The beauty of underground water is that the authorities can’t send it out to the ocean,” John Pandol, special projects director for Delano-based Pandol Bros. Inc., told me back in May.
Since then groundwater has come under regulatory authority in California, as it has been for a while in other Western states.
Gov. Jerry Brown signed three bills Sept. 16 requiring some water districts and local governments to manage wells.
A door has been left open for state agencies to intervene if they don’t like the results.
Of course regulators are not really going to transfer water from aquifer to ocean. That’s absurd — but no more so than the release of winter storm runoff to the sea a couple years back as drought loomed.
Still, there should be enough for growers to chafe at. The new laws allow metering and fines to enforce restrictions. There will be implementation fees for the new sustainability plans.
“Together, these bills could mar long-established principles of groundwater allocation established by the California Supreme Court,” Gail Delihant, director of government affairs for California at Irvine, Calif.-based Western Growers, wrote a few weeks before Brown signed.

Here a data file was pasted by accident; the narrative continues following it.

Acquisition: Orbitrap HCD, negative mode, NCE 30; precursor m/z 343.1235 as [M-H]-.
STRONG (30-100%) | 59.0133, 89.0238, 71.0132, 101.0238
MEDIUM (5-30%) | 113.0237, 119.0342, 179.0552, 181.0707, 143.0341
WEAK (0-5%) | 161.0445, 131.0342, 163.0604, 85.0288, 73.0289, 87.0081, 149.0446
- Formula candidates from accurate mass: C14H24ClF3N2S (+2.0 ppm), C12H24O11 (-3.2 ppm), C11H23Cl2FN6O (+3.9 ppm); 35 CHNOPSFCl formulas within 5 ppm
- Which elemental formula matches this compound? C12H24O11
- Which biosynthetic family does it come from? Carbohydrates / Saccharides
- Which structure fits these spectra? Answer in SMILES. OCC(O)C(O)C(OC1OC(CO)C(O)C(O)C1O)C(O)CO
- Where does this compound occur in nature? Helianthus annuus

Local agencies have until 2020 to establish the sustainability plans for overdrafted basins. So far, overdraft is a bigger issue in the San Joaquin Valley than elsewhere. Without water allocations there, plenty of incentive exists to drill wells. But the more prudent growers did so decades ago.
It’s been a mixed bag of California legislative outcomes for agriculture this year. The industry will see more water storage projects — eventually — but also more scrutiny.
And if the drought continued indefinitely, you could even see water transferred the other way round — from ocean to aquifer. Draining aquifers can invite saltwater intrusion in coastal growing areas like the Salinas Valley.
Brine irrigated lettuce makes for a real eyesore on the plate.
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